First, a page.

There are three types of neutrinos—electron, muon, and tau—and they were, for many years, assumed to be massless and immutable. The technology to detect electron neutrinos emerged in the 1950s, and it slowly became apparent that as few as one-third of the neutrinos the theorists said the sun should be emitting were actually being observed. Various theories were proposed to explain the deficit, including the possibility that the detectable electron neutrinos were somehow transmuting into their undetectable kin en route to Earth.

Solving the mystery of the missing neutrinos would require extremely large detectors in order to catch enough of the elusive particles to get accurate statistics. Such sensitive detectors also require enormous amounts of shielding to avoid false readings.

The University of Tokyo's Super-Kamiokande neutrino detector, which came online in 1996, was built 1,000 meters underground in a zinc mine. Its detector, which counts muon neutrinos and records their direction of travel, found fewer cosmic-ray neutrinos coming up through the Earth than from any other direction. Since they should not be affected in any way by traveling through the 12,742-kilometer diameter of our planet, Kajita and his colleagues concluded that the extra distance had given them a little extra time to change their identities.

McDonald's SNO, built 2,100 meters deep in a nickel mine, began taking data in 1999. It has two counting systems. One is exclusively sensitive to electron neutrinos, which are the type emitted by the sun; the other records all neutrinos but does not identify their types. The SNO also recorded only about one-third of the predicted number of solar electron-type neutrinos—but the aggregate of all three types measured by the other counting systems matched the theory.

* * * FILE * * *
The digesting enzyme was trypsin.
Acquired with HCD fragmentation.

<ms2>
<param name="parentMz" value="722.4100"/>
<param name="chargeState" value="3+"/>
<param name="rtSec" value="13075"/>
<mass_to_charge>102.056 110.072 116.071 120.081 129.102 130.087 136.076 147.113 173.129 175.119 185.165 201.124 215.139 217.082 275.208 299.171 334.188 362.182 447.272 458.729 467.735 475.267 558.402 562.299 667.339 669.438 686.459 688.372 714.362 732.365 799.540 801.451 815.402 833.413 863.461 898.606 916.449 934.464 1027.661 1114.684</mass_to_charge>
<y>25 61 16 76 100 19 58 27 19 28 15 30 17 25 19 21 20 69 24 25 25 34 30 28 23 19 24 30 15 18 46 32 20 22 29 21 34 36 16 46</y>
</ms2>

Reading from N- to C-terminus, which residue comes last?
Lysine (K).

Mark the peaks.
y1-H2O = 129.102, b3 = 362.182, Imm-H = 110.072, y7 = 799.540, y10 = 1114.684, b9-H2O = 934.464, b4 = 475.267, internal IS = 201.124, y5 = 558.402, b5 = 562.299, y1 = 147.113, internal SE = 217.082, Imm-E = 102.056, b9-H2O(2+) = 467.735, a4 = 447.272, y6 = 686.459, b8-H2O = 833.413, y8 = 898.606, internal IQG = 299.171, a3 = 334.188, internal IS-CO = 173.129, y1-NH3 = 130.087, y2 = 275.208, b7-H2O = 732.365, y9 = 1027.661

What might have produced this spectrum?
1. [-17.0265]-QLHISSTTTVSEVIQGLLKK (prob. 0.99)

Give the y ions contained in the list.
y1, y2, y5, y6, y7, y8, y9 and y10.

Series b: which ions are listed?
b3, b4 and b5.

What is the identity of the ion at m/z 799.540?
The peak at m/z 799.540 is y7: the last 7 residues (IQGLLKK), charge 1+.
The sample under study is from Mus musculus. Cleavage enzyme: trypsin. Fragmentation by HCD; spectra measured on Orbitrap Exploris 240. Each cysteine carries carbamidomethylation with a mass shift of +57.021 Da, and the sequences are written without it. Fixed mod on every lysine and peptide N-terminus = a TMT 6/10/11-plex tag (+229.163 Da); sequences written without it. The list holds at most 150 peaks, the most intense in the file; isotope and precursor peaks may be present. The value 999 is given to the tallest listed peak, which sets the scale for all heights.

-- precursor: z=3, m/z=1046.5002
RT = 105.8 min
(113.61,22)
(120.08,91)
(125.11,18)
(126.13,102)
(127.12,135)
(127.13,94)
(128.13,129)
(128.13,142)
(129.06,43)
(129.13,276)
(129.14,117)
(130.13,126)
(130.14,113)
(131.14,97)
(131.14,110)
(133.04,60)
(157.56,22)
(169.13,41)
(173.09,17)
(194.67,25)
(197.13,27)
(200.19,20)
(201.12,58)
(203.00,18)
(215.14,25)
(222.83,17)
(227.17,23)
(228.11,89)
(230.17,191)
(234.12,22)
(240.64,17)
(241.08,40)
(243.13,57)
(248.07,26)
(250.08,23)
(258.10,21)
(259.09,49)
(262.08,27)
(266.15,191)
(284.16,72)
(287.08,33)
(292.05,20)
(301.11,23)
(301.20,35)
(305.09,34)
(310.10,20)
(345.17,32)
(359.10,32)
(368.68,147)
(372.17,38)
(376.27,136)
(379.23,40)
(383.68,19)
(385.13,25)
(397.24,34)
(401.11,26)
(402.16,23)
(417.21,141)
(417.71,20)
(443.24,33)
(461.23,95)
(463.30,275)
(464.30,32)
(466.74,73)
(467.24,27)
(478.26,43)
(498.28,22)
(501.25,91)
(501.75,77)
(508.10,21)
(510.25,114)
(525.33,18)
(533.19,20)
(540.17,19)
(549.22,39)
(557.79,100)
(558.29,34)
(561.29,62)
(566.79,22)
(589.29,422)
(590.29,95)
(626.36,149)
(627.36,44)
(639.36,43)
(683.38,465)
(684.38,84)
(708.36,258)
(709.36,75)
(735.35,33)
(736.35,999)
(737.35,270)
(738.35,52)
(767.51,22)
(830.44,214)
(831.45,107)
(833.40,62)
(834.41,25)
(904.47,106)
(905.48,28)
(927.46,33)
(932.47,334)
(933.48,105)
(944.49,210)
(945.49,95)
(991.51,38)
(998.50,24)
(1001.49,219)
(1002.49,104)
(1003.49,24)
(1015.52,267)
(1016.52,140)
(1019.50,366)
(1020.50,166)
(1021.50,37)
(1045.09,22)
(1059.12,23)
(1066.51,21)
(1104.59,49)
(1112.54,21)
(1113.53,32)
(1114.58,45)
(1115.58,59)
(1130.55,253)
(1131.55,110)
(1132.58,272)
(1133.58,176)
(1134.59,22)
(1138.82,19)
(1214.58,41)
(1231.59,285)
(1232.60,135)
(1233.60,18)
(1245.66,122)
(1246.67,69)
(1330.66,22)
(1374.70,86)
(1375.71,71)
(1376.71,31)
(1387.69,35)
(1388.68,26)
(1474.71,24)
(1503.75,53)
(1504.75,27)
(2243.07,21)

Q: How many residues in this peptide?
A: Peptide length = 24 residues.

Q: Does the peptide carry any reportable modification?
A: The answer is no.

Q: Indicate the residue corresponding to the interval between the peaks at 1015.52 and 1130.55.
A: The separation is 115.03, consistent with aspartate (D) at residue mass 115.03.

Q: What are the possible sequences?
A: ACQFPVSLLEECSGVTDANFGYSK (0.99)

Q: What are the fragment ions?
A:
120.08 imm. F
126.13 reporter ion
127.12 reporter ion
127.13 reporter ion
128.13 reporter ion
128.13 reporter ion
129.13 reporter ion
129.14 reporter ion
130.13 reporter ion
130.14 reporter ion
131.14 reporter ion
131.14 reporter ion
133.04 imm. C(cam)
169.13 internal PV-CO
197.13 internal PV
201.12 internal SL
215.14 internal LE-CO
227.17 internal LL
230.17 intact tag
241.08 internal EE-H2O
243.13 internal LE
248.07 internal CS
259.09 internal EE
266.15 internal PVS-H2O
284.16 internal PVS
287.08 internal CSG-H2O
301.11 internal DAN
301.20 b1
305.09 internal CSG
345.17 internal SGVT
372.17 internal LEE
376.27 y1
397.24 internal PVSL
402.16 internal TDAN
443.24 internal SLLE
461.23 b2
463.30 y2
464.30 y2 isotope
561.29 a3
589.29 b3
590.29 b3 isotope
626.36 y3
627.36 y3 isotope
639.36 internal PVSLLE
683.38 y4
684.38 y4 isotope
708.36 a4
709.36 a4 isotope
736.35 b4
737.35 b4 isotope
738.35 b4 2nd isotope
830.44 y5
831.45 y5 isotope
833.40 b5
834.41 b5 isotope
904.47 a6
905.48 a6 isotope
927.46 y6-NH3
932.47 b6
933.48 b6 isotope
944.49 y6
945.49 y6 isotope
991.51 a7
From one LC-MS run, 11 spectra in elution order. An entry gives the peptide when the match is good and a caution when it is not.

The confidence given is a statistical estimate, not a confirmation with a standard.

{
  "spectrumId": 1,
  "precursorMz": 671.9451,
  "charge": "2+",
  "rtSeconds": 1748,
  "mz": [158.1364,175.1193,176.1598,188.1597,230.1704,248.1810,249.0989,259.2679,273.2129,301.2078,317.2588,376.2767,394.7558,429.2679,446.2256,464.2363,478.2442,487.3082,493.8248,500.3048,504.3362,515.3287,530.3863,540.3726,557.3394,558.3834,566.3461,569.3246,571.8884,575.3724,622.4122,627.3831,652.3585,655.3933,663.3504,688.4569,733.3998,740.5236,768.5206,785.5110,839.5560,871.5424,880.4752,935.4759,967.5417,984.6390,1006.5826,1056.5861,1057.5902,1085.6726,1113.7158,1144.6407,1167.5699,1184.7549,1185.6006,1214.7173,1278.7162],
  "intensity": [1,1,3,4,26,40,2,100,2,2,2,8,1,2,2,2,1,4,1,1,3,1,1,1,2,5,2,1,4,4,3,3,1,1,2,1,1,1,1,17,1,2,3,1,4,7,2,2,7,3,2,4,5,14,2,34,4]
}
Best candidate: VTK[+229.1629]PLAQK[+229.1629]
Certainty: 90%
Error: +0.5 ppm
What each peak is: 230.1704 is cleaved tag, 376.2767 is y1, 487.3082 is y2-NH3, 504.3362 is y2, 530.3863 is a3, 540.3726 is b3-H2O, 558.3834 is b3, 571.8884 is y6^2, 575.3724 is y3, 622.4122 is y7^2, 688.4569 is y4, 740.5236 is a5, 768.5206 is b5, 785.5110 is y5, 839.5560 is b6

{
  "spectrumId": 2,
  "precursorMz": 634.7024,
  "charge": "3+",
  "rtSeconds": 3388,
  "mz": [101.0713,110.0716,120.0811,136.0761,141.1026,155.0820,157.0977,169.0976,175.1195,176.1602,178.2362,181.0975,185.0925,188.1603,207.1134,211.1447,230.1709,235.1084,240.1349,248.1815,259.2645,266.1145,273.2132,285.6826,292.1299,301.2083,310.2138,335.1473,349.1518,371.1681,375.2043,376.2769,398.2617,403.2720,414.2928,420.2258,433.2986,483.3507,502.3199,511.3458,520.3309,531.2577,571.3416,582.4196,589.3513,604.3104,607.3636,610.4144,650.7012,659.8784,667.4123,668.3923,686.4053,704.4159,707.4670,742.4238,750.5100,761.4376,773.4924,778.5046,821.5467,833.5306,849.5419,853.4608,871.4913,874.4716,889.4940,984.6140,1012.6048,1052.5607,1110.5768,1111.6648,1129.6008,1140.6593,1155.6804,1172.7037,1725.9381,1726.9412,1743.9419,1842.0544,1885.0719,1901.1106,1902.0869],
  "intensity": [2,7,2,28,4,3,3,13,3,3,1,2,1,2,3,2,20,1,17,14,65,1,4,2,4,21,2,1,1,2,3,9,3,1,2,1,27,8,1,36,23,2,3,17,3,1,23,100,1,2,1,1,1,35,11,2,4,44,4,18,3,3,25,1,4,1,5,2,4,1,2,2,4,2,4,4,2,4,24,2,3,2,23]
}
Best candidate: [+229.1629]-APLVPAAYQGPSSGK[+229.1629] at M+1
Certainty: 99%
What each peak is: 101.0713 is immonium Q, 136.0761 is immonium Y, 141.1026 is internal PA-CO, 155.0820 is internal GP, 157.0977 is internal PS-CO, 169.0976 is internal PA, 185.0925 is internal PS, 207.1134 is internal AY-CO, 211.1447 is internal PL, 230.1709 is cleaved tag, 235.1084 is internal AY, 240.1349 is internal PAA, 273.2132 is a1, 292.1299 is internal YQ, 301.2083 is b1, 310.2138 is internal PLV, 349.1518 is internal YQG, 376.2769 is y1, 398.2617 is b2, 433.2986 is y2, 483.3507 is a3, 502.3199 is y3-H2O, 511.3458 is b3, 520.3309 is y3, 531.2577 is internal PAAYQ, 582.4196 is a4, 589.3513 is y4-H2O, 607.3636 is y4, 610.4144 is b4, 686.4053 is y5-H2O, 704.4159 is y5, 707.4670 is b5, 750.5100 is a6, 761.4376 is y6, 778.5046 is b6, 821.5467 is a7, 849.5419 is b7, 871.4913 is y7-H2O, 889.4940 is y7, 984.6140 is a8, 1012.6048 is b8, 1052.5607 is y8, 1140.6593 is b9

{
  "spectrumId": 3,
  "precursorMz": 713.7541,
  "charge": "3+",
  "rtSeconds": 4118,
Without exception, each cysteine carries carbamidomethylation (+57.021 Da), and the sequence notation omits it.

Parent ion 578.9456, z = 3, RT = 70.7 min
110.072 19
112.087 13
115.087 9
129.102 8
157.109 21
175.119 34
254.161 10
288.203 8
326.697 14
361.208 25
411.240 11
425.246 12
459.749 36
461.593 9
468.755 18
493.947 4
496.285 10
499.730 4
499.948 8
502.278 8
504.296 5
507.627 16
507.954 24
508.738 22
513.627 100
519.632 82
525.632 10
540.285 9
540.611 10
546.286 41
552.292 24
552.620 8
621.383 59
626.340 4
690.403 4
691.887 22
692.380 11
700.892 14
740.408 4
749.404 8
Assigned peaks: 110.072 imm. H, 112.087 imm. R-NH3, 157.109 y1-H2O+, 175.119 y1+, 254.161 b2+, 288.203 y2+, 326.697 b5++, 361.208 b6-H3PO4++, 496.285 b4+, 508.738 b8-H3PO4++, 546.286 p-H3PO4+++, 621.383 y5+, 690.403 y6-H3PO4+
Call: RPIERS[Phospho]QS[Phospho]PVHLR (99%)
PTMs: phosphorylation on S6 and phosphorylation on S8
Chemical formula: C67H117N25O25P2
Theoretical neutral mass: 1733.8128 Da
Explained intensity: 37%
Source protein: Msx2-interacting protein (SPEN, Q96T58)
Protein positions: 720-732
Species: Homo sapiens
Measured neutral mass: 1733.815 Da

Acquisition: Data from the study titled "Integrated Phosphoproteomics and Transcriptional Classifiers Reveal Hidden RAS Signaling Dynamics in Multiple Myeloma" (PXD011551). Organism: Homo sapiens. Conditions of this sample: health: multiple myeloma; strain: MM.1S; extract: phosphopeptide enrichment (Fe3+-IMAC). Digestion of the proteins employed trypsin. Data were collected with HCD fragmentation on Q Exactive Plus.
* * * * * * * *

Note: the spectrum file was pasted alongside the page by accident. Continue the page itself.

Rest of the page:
The conclusion, for which McDonald and Kajita were awarded the Nobel Prize, was that neutrinos must have a nonzero mass. Quantum mechanics treats particles as waves, and the potentially differing masses associated with muons and taus gives them different wavelengths. The probability waves of the three particle types are aligned when the particle is formed, but as they propagate they get out of synch. Therefore, there is a one-third chance of seeing any particular neutrino in its electron form. Because these particles have this nonzero mass, their gravitational effects on the large-scale behavior of the universe must be taken into account—a profound implication for cosmology.

McDonald came to Caltech in 1965 to pursue a PhD in physics in the Kellogg Radiation Laboratory under the mentorship of the late Charles A. Barnes, professor of physics, emeritus, who passed away in August 2015. "Charlie Barnes was a great mentor who was very proud of his students," says Bradley W. Filippone, professor of physics and a postdoctoral researcher under Barnes. "It is a shame that Charlie didn't get to see Art receive this tremendous honor."

A native of Sydney, Canada, McDonald received his bachelor of science and master's degrees, both in physics, from Dalhousie University in Halifax, Nova Scotia, in 1964 and 1965, respectively. After receiving his doctorate, he worked for the Chalk River Laboratories in Ontario until 1982, when he became a professor of physics at Princeton University. He left Princeton in 1989 and became a professor at Queen's University in Kingston, Canada; the same year, he became the director of the SNO. In 2006, he became the holder of the Gordon and Patricia Gray Chair in Particle Astrophysics, a position he held until his retirement in 2013.

Among many other awards and honors, McDonald is a fellow of the American Physical Society, the Royal Society of Canada, and of Great Britain's Royal Society. He is the recipient of the Killam Prize in the Natural Sciences; the Henry Marshall Tory Medal from the Royal Society of Canada, its highest award for scientific achievement; and the European Physics Society HEP Division Giuseppe and Vanna Cocconi Prize for Particle Astrophysics.